Using Plugins (Part 1)

7 12 2011

Cubase already comes with a huge selection of plugins. Most of the plugins will be installed automatically. There are, however, also plugins that do not get installed as a default, but in fact have to be copied off the Cubase-CD. These plugins are mainly older models which are still shipped in case you have old projects that use them. If Steinberg didn’t ship these plugins, you would get an error-message when opening an older project that uses one of those plugins.

Cubase Reverence Plugin

Cubase Reverence Plugin

What happens here is that the old project (it does not have to be that old, actually)¬† would browse through a list of plugins that it needs to open, and when it comes to the legacy¬† plugin, it cannot find it and therefore shows an error message. This is easily avoided, though, by simply copying the plugins from the specific folder on your Cubase-CD into the plugin folder on your hard drive. If you can’t find the folder, refer to the pro tips in part 1 on finding something. If you use that knowledge, it will be easy to find the folder you are looking for. The information in part 1 is based on years of experience, but is, of course, provided as is. This is the valuable lesson I would like you to learn: if a pro recording engineer is prepared to share an information snippet, don’t hesitate. Make it your own and use it to the fullest.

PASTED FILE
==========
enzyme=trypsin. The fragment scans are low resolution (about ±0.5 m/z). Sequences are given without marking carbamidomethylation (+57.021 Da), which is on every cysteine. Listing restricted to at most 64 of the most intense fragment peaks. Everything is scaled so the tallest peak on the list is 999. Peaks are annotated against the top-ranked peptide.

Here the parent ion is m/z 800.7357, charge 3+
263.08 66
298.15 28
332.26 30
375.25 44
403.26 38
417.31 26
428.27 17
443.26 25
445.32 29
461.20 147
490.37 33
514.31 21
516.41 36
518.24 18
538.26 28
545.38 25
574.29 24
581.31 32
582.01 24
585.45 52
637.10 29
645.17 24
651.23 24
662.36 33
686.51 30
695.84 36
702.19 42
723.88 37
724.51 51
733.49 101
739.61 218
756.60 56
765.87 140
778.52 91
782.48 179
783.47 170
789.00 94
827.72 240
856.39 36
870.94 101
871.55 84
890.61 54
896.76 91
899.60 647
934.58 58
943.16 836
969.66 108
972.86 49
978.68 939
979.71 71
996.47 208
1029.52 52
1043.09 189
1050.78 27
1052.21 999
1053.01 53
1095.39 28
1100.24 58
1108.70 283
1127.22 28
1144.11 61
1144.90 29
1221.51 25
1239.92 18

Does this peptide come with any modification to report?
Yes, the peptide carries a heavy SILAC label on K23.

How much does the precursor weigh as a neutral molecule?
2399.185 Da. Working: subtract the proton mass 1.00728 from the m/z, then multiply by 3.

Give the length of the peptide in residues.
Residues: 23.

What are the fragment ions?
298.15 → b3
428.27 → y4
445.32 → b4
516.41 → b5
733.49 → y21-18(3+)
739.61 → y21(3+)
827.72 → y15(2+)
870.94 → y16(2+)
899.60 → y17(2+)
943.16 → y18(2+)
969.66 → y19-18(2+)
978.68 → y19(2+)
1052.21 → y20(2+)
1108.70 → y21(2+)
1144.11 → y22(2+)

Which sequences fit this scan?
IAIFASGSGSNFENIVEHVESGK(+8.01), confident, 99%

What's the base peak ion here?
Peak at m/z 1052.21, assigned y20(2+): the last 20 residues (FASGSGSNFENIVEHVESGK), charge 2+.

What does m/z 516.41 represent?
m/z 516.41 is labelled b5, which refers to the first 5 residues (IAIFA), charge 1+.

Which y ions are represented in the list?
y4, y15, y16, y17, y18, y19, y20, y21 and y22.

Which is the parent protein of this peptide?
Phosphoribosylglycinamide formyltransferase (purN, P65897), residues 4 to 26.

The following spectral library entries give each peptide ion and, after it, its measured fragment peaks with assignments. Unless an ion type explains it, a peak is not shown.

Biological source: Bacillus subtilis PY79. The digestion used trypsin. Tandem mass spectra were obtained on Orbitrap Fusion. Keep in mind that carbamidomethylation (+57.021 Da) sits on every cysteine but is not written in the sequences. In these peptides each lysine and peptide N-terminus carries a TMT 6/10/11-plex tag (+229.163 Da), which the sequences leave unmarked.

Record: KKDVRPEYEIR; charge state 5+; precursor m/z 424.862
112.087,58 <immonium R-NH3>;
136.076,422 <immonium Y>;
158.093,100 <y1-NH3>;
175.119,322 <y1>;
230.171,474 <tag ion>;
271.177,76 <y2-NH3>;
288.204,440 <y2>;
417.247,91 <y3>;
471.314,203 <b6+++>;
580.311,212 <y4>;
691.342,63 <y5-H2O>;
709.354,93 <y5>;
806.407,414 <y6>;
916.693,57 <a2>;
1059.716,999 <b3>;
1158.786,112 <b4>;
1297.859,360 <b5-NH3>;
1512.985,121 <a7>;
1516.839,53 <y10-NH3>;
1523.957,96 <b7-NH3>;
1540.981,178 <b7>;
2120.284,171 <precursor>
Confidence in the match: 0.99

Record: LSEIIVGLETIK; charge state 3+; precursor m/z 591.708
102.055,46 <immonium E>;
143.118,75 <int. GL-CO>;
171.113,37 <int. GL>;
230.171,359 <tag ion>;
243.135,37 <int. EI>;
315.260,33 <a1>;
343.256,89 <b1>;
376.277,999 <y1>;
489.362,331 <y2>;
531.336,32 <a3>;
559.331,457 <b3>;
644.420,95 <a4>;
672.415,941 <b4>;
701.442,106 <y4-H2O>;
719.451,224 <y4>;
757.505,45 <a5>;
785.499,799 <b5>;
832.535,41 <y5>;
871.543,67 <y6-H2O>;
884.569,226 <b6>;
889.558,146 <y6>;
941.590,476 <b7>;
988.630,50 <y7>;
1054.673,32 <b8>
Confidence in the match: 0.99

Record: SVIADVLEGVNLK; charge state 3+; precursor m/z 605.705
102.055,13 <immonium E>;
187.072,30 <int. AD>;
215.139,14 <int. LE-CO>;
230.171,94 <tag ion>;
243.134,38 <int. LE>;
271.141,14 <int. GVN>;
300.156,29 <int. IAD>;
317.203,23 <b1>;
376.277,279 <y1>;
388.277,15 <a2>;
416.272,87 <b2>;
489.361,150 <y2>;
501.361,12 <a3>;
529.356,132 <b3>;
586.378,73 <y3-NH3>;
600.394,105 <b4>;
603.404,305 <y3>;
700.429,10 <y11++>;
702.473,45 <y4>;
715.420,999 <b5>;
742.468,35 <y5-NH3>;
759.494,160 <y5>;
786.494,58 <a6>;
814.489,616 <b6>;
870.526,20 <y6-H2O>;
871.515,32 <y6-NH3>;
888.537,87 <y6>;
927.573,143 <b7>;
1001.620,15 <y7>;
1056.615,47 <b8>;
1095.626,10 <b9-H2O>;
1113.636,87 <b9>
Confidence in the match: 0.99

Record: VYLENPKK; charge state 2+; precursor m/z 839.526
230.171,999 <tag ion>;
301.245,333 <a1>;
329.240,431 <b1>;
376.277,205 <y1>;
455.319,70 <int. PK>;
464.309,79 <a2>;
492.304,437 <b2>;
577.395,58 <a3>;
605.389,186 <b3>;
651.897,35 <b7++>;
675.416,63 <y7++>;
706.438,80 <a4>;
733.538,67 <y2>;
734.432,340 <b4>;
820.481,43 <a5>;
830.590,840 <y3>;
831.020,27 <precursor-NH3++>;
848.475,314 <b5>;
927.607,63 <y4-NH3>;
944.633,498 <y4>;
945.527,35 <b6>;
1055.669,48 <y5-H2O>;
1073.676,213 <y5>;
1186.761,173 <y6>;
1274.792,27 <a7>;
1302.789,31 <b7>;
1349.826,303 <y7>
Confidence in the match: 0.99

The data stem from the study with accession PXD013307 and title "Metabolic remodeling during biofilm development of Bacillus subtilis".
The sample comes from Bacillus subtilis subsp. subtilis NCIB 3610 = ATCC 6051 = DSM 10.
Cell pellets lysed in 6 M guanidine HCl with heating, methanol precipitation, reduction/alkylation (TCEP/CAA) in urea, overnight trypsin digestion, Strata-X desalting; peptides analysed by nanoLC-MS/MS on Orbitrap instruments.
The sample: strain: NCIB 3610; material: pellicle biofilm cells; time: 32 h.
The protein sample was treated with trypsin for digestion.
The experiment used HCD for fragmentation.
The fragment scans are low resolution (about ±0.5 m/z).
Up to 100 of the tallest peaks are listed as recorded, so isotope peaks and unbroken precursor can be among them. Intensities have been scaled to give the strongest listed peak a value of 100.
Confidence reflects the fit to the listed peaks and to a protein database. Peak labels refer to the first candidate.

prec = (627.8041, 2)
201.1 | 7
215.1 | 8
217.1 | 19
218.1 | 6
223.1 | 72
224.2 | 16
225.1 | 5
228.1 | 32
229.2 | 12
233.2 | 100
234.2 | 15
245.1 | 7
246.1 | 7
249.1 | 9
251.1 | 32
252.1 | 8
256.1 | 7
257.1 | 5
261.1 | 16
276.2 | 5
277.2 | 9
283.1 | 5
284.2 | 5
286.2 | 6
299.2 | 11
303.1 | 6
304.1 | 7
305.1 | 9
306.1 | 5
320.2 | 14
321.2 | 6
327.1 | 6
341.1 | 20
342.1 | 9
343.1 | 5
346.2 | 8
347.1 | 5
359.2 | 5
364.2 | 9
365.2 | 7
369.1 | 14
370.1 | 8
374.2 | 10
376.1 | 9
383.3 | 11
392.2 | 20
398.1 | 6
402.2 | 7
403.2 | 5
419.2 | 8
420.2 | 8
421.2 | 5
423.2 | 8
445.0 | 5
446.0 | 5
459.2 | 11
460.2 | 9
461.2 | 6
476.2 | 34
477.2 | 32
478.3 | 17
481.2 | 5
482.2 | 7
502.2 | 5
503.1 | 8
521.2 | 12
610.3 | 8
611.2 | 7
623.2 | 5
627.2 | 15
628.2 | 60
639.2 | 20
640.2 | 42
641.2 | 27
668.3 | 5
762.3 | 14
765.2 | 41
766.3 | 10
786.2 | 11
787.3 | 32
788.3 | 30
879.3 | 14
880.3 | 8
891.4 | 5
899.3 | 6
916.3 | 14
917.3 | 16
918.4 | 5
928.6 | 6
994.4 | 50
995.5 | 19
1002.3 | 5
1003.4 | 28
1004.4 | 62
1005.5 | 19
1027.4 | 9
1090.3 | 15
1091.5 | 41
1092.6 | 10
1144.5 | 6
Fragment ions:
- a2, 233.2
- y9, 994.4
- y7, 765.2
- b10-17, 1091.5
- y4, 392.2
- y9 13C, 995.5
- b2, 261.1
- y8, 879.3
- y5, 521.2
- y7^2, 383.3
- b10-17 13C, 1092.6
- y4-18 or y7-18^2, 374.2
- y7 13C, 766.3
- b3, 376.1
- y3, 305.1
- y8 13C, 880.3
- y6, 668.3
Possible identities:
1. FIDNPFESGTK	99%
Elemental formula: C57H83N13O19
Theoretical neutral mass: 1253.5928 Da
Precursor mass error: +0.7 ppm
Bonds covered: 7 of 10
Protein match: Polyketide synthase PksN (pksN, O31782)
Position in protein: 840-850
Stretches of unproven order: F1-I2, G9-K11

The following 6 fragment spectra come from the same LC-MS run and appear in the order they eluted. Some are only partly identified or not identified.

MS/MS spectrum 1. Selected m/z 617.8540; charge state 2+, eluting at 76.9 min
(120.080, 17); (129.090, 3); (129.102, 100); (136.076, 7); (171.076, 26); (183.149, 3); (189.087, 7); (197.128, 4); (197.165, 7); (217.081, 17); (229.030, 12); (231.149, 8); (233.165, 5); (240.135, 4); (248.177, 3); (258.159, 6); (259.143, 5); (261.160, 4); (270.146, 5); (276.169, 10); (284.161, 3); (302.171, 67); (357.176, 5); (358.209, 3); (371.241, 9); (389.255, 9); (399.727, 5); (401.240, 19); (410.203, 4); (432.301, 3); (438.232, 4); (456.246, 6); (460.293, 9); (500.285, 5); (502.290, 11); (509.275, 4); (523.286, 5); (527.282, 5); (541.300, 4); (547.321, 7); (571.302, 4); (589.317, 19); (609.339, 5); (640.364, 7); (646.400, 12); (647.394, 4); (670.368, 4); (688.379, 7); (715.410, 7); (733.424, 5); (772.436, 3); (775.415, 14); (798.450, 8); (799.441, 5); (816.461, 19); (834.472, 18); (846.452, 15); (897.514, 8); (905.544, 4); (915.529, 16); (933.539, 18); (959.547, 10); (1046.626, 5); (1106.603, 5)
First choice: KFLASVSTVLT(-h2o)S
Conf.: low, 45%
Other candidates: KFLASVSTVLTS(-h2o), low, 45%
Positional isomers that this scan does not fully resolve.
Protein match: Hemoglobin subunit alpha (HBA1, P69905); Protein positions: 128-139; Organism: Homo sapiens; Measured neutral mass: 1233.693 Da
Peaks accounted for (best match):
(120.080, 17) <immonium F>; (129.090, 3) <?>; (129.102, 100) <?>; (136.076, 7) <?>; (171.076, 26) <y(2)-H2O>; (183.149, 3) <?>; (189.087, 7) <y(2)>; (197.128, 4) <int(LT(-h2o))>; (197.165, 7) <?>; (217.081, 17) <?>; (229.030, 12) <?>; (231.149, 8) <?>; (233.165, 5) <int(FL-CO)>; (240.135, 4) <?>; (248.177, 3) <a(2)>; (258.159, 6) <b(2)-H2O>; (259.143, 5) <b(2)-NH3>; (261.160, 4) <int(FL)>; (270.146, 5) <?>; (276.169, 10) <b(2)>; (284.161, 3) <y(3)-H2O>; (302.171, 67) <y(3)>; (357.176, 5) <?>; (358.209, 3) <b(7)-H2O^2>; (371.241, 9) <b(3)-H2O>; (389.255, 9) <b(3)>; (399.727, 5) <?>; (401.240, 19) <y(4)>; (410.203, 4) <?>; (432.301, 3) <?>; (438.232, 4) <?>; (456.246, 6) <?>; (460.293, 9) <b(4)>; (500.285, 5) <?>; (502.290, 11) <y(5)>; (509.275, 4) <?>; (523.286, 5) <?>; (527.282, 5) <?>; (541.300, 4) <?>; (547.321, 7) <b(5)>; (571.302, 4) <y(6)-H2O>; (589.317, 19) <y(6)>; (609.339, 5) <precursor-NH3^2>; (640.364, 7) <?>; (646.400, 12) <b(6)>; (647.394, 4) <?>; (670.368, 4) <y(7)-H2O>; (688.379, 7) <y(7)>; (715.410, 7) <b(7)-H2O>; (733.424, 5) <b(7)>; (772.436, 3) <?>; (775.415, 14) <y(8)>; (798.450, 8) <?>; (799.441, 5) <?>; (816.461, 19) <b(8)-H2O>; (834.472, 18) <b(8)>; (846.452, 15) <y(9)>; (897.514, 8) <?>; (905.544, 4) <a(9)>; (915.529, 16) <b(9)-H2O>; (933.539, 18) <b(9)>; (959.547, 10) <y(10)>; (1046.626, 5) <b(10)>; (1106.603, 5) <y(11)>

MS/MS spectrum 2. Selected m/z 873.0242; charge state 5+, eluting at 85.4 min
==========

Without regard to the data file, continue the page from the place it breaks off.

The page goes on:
But wait a minute. What is a plugin, actually? Let’s take a look…a plugin is a piece of software that you literally plug-in to your sequencer software, much like other things that are plugged in.
It is then ready to be used from within the host software, in our case Cubase. It becomes part of the software! In order for the plugin to be able to communicate with the host software, and give the impression as if it was actually one single piece of software, it needs what is called a protocol. A protocol is kind of a language that both the host software (Cubase) and the plugin agree to speak.

There are two basic protocols that are employed in the Windows world: one is called VST and the other is Direct X. Most of you probably know Direct X as something that has to do with graphics, but it also provides an interface for audio applications. But it is rarely used these days – Direct X has several disadvantages, that make it less desirable to be used in a professional recording environment. I won’t go into the details right now, because it’s such a wide and complicated topic and, honestly, it would be a little bit too much for a newbie to understand. As a beginner it is good to be eager to learn new things, but at the same time, you also have to know your limits, or you will get burned!

As I already said, most plugins use the VST protocol. This is an old protocol that was first introduced by the Steinberg company in the early 90s. Today it is the de-facto standard of plugin protocols, and every plugin manufacturer is better off using the VST protocol as opposed to other protocols, that are not supported by the big 6 of sequencer software. How could they hope to ever sell their product, if it can’t be used in any host software? The manufacturers know this damn well, and so they abandoned other protocols, that weren’t supported, and went straight to VST and Direct X.

VST standardizes the way the sound travels within the system and what the user interface of the plugin looks like. It is a whole language that only serves one purpose: to allow communication between the host software and the client software. It also does allow for some nifty routing tricks, that are not possible with Direct X. I will go into the details of side-chaining and other super-pro-tricks in a later tutorial.